In the absence of an applied electric field the frequency of the as Q (6,6) transition of N14 H3 is approximately 0.68 GHz above the line center frequency (corresponding to 10.784 μm) of the incoming laser beam 12. As shown in FIG. 2, when an electric field is applied to the N14 H3 gas within the cell 12, the gas molecule energy levels become split into a number of Stark levels designated by various values of the quantum number M which represents the molecular angular momentum component along the electric field direction. For particular values of the applied electric field, the respective Stark levels |M| = 6,5,4,3,2,1 for the ν2 = 0a, J = 6, K = 6 state can be shifted in energy to a level such that the frequency of the asQ(6,6) transition from the Stark level in question coincides with the frequency of the incoming laser beam 12. The appropriate electric field values for shifting the aforementioned |M| = 6, 5 and 4 levels by an amount necessary to achieve the desired coincident frequency condition are about 6540, about 7870 and about 9840 volts per cm, respectively. The Stark levels designated by |M| = 3, 2 1 may also be shifted to produce the desired coincident frequency condition, although higher electric field values are required which migh possibly give rise to gas breakdown.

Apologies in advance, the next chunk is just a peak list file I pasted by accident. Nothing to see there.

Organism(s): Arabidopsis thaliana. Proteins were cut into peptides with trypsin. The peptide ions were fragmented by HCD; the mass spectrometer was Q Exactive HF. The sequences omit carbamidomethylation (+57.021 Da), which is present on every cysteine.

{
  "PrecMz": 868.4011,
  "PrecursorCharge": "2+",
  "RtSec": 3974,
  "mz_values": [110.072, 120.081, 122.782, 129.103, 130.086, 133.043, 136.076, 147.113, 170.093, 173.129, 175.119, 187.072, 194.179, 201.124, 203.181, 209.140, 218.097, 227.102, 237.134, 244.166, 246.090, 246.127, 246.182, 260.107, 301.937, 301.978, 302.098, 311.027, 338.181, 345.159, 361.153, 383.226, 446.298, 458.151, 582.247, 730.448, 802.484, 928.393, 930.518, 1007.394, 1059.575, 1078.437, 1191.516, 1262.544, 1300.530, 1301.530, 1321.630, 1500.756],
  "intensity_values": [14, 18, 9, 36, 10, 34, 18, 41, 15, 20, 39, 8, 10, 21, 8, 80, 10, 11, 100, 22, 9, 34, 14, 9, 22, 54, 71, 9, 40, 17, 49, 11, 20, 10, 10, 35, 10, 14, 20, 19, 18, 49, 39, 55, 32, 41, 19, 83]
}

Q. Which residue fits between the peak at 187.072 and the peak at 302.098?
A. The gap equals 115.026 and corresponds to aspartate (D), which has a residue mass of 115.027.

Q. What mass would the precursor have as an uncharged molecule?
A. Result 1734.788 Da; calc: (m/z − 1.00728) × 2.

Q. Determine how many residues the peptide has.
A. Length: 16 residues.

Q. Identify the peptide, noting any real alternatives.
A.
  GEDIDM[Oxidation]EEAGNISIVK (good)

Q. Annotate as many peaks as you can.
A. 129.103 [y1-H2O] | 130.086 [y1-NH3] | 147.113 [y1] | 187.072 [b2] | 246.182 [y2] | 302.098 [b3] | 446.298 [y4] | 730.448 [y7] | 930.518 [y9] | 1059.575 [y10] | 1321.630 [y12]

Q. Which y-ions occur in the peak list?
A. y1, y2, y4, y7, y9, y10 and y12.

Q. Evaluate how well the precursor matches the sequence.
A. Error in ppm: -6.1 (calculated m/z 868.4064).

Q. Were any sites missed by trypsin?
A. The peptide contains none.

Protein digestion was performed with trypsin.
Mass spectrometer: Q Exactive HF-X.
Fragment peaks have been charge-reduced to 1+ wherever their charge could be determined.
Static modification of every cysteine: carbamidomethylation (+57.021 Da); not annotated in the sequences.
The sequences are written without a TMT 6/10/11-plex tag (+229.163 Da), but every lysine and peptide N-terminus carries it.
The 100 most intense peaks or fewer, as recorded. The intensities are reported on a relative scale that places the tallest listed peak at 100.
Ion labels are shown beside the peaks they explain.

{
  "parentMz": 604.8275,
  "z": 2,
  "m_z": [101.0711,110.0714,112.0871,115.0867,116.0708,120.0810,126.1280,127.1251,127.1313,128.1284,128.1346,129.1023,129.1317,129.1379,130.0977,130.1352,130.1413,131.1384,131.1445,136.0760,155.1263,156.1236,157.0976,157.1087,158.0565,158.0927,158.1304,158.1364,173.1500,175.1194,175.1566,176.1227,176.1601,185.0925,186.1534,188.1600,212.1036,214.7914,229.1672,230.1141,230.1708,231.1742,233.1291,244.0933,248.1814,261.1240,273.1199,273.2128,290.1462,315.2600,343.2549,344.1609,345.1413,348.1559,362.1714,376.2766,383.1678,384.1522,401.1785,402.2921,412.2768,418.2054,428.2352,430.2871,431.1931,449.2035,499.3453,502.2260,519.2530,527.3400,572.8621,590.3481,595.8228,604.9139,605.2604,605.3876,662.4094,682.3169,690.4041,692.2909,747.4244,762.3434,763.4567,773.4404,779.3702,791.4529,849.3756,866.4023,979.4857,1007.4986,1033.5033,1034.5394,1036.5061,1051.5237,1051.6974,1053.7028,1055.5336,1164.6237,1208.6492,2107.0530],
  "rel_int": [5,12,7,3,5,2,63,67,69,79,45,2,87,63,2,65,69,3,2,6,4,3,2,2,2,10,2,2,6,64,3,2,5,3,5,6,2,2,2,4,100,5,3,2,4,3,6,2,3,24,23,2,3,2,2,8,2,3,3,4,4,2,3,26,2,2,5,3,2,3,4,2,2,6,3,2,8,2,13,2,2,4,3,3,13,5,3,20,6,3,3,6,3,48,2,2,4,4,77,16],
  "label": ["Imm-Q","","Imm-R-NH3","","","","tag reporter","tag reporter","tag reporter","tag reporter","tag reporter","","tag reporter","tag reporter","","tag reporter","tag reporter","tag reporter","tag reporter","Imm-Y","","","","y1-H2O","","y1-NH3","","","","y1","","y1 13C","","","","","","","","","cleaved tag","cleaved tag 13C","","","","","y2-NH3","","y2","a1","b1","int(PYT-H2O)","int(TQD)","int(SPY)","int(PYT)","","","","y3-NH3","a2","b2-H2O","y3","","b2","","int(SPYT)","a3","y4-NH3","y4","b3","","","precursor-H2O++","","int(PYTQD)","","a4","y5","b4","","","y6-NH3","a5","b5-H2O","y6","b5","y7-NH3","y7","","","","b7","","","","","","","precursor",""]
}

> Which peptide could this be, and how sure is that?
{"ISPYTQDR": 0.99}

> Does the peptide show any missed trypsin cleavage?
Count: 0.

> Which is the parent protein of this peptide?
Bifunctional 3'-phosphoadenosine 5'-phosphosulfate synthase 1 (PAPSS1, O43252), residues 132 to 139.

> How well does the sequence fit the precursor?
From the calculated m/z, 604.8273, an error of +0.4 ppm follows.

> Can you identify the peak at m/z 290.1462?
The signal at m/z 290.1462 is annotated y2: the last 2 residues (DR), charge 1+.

When the absorption resonance of the N14 H3 gas within the cell 14 has been tuned to coincide with the frequency of the incoming laser beam 12, very high absorption of the beam 12 occurs within the cell 14. Curve 30 of FIG. 3 illustrates the percentage of laser light transmitted through a cell 14 constructed with the aforementioned specific exemplary plate dimensions and separation and containing N14 H3 gas at a pressure of 0.45 Torr as a function of the voltage applied to the cell 14 for the 10.784 μm R(18) C13 O2 16 laser line. Absorption resonance occur at voltage values of about 830 volts, about 1000 volts and about 1250 volts corresponding to transitions starting from the aforementioned Stark levels |M| 6, 5 and 4, respectively. It may be seen that complete absorption is obtained for the |M| = 6 transition, and nearly complete absorption occurs for the |M| = 5 transition. An absorption coefficient of 0.40 cm-1 Torr was measured for the |M | = 6 transition.